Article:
With all the talk of what's wrong in US high schools, it may be easy to forget that every day, eager students and teachers are wrestling with the meaning of a sonnet or a Supreme Court ruling.
In Advanced Placement (AP) courses, high schoolers get to stretch their wings with college-level work well before they have to fly solo. It's the kind of preparation that colleges wish more of their entering freshmen had.
Their wish is coming true. Nearly one-quarter of public-school seniors take at least one AP exam in high school, up from 16 percent in 2000, according to a report released Tuesday by the College Board, a nonprofit association that administers the AP program. The portion of students scoring at least 3 on a 5-point scale also rose in every state. Arkansas's progress was particularly noteworthy.
"It's exciting to see that educators are actually helping a bigger segment of a bigger population learn at the college level," says Trevor Packer, the College Board's executive director of AP. But the gains are just a start, he says, especially when it comes to access for low-income students and underrepresented minorities. Citing a strong tie between taking AP courses and succeeding in college, he says, "We cannot rest in our quest to expand these opportunities until students ... are equitably represented."
African-Americans made up about 13 percent of graduating seniors in 2005, but only about 6 percent of AP exam-takers. Latino exam-takers have slightly surpassed their portion of the population (13.6 percent vs. 13.4 percent, nationally), but in some states there's a significant gap.
In Arkansas, the number of Hispanics in AP courses more than doubled between 2004 and '05; the number of African-Americans more than tripled. Overall, participation grew 108 percent.
Arkansas posted the largest single-year gains in AP's 50-year history. They resulted from a 2003 law that requires every Arkansas high school to phase in AP courses in math, English, science, and social studies by 2008-09. The state pays all student fees for the voluntary exams.
"We've had a lot of education-reform here," says Arkansas Department of Education spokeswoman Julie Thompson. "This is just another positive [sign] for us that we're doing the right things."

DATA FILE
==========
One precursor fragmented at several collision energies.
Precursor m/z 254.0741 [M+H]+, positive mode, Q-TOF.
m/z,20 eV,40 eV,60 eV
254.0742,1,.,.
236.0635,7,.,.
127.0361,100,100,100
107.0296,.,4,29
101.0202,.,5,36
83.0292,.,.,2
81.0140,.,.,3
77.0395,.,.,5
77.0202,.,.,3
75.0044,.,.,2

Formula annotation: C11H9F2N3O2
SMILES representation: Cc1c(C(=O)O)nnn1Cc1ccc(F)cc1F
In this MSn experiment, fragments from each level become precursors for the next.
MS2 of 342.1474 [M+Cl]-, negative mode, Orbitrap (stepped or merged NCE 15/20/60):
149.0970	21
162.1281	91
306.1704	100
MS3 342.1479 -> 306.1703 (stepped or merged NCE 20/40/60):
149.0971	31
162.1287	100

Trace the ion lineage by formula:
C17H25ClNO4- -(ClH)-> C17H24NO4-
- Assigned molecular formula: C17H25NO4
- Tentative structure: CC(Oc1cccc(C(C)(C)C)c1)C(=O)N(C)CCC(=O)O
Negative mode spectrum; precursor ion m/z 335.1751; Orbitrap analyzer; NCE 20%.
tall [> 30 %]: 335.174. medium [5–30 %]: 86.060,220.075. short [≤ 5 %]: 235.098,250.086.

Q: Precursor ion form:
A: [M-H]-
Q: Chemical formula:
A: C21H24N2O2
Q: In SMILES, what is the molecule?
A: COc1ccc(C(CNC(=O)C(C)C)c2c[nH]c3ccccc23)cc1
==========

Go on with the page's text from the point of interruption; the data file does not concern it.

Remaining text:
The foundation was laid a decade ago, when Arkansas first gave incentives for offering more AP classes. It was strengthened by federal grants starting in 1999, according to Ann Robinson, director of the Arkansas Advanced Placement Development Center at the University of Arkansas, Little Rock. For the past five years, the center has offered training and mentoring to hundreds of teachers - with some programs geared specifically toward teachers of color.
One key is to not simply focus on what's taught in 11th and 12th grades, Ms. Robinson says, but also to train teachers in younger grades to prepare students for advanced work. "One of the greatest resources that we have is teachers who really love to teach.... In Arkansas you have a groundswell of teaching faculty who are committed, and they're bringing along [their colleagues]."
President Bush's call to train an additional 70,000 AP math and science teachers in just five years has raised questions about maintaining quality. For its part, the College Board plans to launch an audit system in August. "Each school will attest to fulfilling a handful of common elements that are part of any good college course," says Mr. Packer. AP teachers will get feedback on their syllabi from college professors.
Other education reformers applaud AP, but say it's not the only priority.
"It helps over time to lift our national standard ... but AP doesn't reach all students," says Bob Wise, president of the Alliance for Excellent Education and former governor of West Virginia. "Indeed, the challenge of high schools is, first of all, reducing a dropout rate that, nationally, is almost one-third."